AIM OF THE STUDY: Neutrophil gelatinase-associated lipocalin (NGAL) is an inflammatory biomarker that is stored in neutrophil granules. Recent studies revealed that NGAL expression increases in tissue samples of patients with inflammatory gastrointestinal system diseases and cancers. The aim of this study was to evaluate the diagnostic and predictive significance of plasma NGAL levels in various stages of adenoma-carcinoma sequence of colorectal cancer. Materials and Methods: Eighty cases were included in the study and separated into 3 groups. "Cancer Group" consisted of 27 colorectal cancer patients who underwent curative resection, whereas 24 patients with colorectal adenomatous polyps detected by colonoscopy were classified as the "Polyp Group", and 29 patients with normal colonoscopy findings were classified as the "Control Group". The serum NGAL, CEA and CA19-9 levels and histopathology findings were determined. Results: The mean plasma NGAL levels for control group, polyp group and cancer group were found to be 91.5 ng/ml, 139.6ng/ml and 184.3ng/ml, respectively. Plasma NGAL levels were found to be significantly higher in cancer group compared to the control group (p:0.006). Plasma NGAL levels were detected statistically significant and positive correlated with tumor diameter and number of metastatic lymph nodes (p:0.047, r:%38.6 and p:0.026, r:%42.8, respectively) in cancer group. Conclusions: We are of the opinion that pre-operative plasma NGAL level is a potential diagnostic biomarker for colorectal cancer patients. Although more comprehensive studies are needed for definitive judgments, serum NGAL levels may be used as a diagnostic and/or predictive biomarker for lymph node metastasis in patients with colorectal cancer.

Recurrent Structural Abnormalities

Selected list of common recurrent structural abnormalities

This is a highly selective list aiming to capture structural abnormalies which are frequesnt and/or significant in relation to diagnosis, prognosis, and/or characterising specific cancers. For a much more extensive list see the Mitelman Database of Chromosome Aberrations and Gene Fusions in Cancer.

del(8p) in Colorectal Cancers [incl del(8q21)]

Lerebours F, Olschwang S, Thuille B, et al.
Deletion mapping of the tumor suppressor locus involved in colorectal cancer on chromosome band 8p21.
Genes Chromosomes Cancer. 1999; 25(2):147-53 [PubMed] Related Publications
Several somatic genetic alterations have been described in colorectal carcinoma (CRC). Recurrent chromosomal deletions have suggested the presence of tumor suppressor genes (TSG) specifically involved in colorectal carcinogenesis. For one of them, two non-overlapping regions have been proposed on the short arm of chromosome 8, encompassing the LPL and NEFL genes. The short arm of chromosome 8 has been extensively studied in colorectal cancer and in other cancer types. Both regions have been reported as candidate loci for a TSG. In order to delineate a reliable region of deletional overlap on chromosome arm 8p in CRC, a series of 365 CRC samples was selected for the absence of microsatellite instability (RER, replication error); tumor and normal matched DNAs were studied for 54 microsatellite polymorphisms distributed on 8p using multiplex-PCR amplification. After purification of tumor nuclei by flow cytometry based on either the abnormal DNA index or the presence of a high expression of cytokeratin, complete allelic losses on 8p were observed in 48% of cases. Measurement of the DNA index showed that 88% of RER tumors were hyperploid. Complete allelic losses of only part of the short arm were observed on 26 occasions. These data allowed us to define a 1 cM interval of common deletion, flanked by the loci D8S1771 and NEFL, where a putative TSG may be localized.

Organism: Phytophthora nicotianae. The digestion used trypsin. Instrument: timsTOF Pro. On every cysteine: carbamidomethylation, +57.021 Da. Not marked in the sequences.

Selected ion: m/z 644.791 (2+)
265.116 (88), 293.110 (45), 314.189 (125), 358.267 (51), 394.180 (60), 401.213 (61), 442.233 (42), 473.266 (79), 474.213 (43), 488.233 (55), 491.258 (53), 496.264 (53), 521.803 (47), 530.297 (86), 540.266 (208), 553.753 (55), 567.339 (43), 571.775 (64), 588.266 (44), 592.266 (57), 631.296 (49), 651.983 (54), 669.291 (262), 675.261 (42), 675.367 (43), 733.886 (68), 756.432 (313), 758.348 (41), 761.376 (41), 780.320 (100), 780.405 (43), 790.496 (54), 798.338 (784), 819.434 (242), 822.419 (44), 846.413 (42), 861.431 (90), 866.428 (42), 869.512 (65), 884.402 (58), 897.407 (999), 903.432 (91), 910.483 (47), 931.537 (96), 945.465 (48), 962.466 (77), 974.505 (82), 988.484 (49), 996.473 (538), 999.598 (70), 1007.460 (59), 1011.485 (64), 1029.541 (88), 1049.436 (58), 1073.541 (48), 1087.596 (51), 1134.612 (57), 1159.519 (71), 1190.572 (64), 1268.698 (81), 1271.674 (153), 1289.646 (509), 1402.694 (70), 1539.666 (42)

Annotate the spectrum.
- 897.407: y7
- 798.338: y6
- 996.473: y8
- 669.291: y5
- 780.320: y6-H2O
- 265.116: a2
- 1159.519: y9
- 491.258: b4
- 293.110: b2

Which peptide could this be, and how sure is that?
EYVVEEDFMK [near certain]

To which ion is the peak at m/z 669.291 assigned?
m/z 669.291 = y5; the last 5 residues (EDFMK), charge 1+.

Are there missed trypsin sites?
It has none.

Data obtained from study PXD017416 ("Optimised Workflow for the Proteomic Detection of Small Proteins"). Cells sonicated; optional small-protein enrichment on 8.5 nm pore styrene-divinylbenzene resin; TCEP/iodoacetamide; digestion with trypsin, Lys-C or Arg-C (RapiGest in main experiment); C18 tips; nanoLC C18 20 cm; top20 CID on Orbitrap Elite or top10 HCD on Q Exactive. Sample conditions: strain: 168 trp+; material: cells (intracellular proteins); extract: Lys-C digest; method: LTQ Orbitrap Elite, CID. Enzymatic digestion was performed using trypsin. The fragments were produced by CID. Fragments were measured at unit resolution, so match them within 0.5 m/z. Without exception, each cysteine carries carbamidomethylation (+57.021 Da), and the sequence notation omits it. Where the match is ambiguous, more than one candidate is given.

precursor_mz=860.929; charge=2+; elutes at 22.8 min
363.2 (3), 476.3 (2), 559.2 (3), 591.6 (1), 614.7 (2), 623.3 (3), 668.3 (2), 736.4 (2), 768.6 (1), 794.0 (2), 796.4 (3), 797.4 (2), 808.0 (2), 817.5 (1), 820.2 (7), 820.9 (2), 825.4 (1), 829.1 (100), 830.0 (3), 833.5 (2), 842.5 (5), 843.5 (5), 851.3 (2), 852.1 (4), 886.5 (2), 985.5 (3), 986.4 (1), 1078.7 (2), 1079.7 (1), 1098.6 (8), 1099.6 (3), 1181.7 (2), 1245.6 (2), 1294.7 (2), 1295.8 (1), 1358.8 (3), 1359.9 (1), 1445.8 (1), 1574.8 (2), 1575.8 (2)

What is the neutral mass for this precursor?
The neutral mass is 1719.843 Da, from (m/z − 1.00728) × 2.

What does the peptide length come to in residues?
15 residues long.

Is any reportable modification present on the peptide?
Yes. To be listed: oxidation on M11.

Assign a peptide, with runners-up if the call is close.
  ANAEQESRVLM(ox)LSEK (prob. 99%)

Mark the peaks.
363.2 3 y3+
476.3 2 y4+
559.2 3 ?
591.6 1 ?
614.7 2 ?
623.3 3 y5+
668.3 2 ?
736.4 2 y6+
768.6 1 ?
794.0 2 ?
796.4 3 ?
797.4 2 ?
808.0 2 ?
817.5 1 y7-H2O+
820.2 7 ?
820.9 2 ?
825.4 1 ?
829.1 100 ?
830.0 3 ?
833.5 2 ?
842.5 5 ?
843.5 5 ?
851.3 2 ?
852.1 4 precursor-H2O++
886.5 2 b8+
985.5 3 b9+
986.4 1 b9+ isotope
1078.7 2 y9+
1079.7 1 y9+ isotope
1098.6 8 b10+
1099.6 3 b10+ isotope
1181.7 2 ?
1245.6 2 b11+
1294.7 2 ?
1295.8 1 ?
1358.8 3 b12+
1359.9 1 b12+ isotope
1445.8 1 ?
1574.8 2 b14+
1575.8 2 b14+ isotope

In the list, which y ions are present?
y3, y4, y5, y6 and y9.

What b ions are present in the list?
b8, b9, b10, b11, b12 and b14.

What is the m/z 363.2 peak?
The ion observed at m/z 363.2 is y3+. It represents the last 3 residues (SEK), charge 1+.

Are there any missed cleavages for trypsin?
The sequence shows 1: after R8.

Fujiwara Y, Emi M, Ohata H, et al.
Evidence for the presence of two tumor suppressor genes on chromosome 8p for colorectal carcinoma.
Cancer Res. 1993; 53(5):1172-4 [PubMed] Related Publications
We have examined loss of heterozygosity on the short arm of chromosome 8 in 133 colorectal carcinomas, using 20 restriction fragment length polymorphism markers. Loss of heterozygosity was observed in 58 (44%) of 131 tumors that were informative with at least one locus. Among these 58, 32 revealed a partial or interstitial deletion of chromosome 8p. Detailed deletion mapping of chromosome 8p in these tumors identified two distinct, commonly deleted regions. One was located between markers C18-266 and pSVL-LPL at 8p23.2-8p22, and the other between CI8-319 and CI8-494 at 8p21.3-8p11.22. The genetic lengths of these two intervals were estimated to be 28 and 18 cM, respectively. The results suggest that at least two tumor suppressor genes associated with colorectal carcinomas are present on chromosome 8p. Correlation of loss of heterozygosity on 8p to the clinicopathological stage was also detected, suggesting that inactivation of a tumor suppressor gene(s) on 8p plays a role in progression of colorectal carcinomas.